The Life Cycle of Copper, Its Co-Products and Byproducts / Edition 1

The Life Cycle of Copper, Its Co-Products and Byproducts / Edition 1

by Robert U. Ayres, Leslie W. Ayres, Ingrd R?de
     
 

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ISBN-10: 904816396X

ISBN-13: 9789048163960

Pub. Date: 12/09/2010

Publisher: Springer Netherlands

Copper is one of the three most important metals in the world economy, and the only one of the three that is comparatively scarce in the earth's crust. Known reserves will only last a few decades at projected rates of consumption. While some substitution possibilities exist for some of its applications, copper is uniquely valuable as a conductor of electricity in a

Overview

Copper is one of the three most important metals in the world economy, and the only one of the three that is comparatively scarce in the earth's crust. Known reserves will only last a few decades at projected rates of consumption. While some substitution possibilities exist for some of its applications, copper is uniquely valuable as a conductor of electricity in a world that is rapidly electrifying. This fact makes the copper life cycle an appropriate subject for holistic analysis. This book, which includes a quantitative demand forecasting model, is based on a study commissioned by the International Institute for Environment and Development (IIED) for the World Business Council for Sustainable Development (WBCSD) fills that need for the first time.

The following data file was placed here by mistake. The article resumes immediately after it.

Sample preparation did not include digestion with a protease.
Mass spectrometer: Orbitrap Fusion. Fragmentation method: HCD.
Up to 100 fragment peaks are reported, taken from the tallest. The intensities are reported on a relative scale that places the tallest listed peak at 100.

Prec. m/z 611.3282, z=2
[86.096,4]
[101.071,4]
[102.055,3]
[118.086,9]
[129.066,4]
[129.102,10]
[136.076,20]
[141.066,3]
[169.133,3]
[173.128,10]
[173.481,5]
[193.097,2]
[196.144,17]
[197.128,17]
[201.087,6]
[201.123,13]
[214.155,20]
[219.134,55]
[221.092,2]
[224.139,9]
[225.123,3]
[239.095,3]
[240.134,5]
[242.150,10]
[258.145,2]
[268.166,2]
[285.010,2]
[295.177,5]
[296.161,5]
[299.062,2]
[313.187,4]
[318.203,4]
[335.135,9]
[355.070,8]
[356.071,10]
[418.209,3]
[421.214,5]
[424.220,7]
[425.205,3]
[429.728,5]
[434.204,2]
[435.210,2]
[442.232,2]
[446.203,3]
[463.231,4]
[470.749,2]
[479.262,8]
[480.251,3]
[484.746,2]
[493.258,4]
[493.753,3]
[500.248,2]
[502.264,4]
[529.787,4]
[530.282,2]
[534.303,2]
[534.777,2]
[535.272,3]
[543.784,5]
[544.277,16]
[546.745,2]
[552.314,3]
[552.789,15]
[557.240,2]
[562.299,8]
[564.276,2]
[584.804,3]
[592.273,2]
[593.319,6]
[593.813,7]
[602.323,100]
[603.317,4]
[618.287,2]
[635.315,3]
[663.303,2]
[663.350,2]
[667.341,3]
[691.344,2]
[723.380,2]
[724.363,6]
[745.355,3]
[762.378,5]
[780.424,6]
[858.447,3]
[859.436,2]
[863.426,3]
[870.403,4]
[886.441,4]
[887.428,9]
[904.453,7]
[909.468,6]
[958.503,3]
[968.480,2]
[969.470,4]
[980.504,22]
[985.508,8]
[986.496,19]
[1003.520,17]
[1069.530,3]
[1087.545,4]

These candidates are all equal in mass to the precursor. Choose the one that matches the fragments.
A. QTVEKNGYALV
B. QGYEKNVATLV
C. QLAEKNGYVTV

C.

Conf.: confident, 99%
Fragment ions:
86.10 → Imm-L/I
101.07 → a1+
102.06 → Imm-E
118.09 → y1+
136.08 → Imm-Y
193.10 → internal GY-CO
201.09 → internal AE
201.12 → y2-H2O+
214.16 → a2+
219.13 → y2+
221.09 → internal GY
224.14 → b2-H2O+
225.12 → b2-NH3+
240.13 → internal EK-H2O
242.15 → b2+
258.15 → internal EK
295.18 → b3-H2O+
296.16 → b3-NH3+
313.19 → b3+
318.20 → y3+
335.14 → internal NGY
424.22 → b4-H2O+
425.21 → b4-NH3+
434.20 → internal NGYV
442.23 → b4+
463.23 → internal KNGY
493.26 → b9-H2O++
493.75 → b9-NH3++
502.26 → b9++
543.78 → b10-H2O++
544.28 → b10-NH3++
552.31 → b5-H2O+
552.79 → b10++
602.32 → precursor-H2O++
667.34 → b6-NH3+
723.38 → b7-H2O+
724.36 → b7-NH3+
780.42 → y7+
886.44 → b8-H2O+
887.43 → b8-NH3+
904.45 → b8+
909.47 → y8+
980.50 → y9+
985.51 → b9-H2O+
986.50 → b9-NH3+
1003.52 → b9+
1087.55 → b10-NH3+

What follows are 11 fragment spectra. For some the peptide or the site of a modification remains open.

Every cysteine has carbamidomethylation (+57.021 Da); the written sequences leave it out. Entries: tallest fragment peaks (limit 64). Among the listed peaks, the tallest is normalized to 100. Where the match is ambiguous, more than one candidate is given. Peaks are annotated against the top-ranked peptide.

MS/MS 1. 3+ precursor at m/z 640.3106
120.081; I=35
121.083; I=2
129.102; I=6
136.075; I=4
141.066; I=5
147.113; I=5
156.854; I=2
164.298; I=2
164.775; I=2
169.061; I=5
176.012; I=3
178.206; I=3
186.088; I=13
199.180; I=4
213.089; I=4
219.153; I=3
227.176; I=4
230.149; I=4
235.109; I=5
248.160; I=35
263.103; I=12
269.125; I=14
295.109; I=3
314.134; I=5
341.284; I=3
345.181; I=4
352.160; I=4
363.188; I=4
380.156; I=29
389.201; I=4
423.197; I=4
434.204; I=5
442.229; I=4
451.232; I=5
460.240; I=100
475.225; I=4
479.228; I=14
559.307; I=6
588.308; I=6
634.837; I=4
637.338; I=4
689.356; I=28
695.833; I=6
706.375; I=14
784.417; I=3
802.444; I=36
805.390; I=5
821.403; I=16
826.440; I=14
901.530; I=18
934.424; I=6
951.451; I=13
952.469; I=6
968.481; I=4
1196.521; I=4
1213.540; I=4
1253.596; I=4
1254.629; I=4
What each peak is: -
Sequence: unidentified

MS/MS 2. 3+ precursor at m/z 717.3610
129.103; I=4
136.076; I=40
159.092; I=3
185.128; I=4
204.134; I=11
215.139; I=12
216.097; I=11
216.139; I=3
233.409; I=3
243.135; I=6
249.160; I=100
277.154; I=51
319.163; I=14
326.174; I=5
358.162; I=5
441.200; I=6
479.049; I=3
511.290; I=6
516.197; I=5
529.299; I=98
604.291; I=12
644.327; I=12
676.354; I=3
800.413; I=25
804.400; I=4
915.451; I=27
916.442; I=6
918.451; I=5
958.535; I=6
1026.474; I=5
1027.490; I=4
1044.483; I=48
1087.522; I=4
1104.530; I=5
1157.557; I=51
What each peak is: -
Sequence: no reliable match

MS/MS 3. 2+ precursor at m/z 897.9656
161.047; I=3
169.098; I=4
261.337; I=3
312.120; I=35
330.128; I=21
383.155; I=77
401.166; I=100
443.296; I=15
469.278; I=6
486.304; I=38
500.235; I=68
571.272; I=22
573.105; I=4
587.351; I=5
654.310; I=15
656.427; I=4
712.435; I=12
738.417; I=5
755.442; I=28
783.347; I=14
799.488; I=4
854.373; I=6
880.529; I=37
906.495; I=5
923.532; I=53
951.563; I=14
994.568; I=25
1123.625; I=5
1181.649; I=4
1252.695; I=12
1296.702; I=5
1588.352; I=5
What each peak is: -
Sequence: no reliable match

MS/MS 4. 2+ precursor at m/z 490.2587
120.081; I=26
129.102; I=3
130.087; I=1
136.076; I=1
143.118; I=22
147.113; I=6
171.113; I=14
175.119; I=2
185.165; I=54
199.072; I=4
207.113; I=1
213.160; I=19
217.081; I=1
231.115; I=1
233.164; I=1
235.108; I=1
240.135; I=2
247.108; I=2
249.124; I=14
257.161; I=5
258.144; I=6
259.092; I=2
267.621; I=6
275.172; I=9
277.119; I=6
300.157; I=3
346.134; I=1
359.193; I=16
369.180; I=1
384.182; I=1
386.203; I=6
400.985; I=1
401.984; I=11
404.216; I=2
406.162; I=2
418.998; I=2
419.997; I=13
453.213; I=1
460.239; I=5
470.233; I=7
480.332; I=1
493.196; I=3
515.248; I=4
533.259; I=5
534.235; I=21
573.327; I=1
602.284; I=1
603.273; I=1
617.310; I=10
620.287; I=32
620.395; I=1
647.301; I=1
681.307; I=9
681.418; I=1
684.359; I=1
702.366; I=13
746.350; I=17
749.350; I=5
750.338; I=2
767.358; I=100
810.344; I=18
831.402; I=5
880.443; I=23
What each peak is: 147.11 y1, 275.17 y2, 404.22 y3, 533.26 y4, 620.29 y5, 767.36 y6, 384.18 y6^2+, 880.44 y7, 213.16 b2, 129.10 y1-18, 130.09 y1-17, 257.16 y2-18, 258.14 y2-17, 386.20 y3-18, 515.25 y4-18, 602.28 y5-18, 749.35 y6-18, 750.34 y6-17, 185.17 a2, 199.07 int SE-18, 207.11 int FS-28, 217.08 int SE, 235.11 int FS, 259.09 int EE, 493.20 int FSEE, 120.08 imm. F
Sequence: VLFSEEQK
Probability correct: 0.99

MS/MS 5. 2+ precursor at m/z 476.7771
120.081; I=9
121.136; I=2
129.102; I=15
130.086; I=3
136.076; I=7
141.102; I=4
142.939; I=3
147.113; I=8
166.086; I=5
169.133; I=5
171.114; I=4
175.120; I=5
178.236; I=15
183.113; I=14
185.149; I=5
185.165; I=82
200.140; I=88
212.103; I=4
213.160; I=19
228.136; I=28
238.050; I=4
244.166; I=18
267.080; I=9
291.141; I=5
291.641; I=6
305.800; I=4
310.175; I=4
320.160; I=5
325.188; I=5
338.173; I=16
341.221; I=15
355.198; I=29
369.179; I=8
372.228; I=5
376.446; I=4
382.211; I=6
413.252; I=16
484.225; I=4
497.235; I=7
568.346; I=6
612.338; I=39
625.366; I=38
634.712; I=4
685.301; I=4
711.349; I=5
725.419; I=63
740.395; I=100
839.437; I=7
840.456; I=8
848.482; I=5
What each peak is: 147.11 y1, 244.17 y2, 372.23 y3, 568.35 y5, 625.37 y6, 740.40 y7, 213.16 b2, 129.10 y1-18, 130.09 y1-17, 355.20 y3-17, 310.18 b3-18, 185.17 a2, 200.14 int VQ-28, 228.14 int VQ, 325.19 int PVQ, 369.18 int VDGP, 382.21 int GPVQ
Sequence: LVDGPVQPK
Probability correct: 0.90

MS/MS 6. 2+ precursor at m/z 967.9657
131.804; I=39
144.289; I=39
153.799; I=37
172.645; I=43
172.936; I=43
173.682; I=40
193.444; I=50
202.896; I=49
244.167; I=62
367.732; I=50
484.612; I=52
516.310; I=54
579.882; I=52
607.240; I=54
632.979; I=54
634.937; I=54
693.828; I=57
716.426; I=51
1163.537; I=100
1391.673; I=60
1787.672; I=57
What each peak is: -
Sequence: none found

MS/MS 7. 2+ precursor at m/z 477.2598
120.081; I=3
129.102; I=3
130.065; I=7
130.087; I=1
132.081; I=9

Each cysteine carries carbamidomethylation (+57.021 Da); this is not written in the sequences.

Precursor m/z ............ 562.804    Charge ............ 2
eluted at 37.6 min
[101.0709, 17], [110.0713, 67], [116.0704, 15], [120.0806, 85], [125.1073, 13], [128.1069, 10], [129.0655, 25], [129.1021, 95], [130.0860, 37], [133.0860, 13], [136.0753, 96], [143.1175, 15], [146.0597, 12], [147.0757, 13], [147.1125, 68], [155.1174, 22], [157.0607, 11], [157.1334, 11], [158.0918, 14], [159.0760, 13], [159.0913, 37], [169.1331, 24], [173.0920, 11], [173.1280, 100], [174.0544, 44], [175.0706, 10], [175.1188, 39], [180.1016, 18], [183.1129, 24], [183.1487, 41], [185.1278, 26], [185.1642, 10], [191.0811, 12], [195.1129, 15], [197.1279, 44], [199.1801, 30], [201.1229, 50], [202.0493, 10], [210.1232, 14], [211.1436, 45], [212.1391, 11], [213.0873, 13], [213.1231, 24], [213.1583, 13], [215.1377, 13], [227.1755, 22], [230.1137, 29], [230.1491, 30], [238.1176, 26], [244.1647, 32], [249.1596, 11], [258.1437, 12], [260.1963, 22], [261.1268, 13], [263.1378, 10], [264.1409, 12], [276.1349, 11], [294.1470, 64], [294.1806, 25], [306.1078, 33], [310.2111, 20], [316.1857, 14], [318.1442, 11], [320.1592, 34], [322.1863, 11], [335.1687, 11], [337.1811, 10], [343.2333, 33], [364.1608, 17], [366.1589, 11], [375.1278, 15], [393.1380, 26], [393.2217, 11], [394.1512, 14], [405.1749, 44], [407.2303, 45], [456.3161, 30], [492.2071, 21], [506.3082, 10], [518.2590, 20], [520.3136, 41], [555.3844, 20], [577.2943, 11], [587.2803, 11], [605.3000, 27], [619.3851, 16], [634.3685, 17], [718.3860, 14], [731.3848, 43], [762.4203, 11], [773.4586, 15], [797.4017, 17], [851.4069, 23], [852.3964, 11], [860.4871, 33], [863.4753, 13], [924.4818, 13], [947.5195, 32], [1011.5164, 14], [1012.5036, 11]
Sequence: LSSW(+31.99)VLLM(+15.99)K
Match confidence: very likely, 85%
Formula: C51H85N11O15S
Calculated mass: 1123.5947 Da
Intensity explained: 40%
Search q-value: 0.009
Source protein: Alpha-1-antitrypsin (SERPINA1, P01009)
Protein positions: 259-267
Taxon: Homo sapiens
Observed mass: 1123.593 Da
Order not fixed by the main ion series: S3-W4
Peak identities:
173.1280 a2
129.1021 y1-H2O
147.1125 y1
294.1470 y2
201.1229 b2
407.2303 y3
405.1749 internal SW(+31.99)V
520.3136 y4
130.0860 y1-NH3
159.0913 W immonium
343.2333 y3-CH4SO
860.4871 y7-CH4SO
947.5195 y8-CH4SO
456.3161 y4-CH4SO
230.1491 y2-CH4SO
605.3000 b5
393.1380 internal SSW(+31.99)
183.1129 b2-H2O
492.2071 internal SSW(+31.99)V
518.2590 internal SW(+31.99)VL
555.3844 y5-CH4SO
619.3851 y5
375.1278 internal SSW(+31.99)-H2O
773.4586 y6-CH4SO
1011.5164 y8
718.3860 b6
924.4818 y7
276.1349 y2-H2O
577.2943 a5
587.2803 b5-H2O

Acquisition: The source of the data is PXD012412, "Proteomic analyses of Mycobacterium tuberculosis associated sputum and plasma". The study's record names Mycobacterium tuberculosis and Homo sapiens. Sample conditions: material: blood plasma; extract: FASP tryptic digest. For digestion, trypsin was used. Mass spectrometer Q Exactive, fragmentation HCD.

Among the conclusions of the study are the following. The medium-term prospects for copper producers and copper consuming industries include (1) more intensive exploration into more remote regions, (2) utilization of lower grade ores resulting in more mine wastes and associated waste disposal problems, (3) more intensive mining efficient ore reduction processes, (4) dramatic price increases when the current glut works itself out, (5) significant changes in the patterns of consumption (increasingly electrical applications), (6) sharp increases in the need for recovering and recycling old scrap copper in the future, (7) a significant buildup of copper and by-products (especially arsenic) either in use or in the human environment. Similar implications can be drawn for two other scarce and toxic metals - lead and zinc - often found in geological association with copper.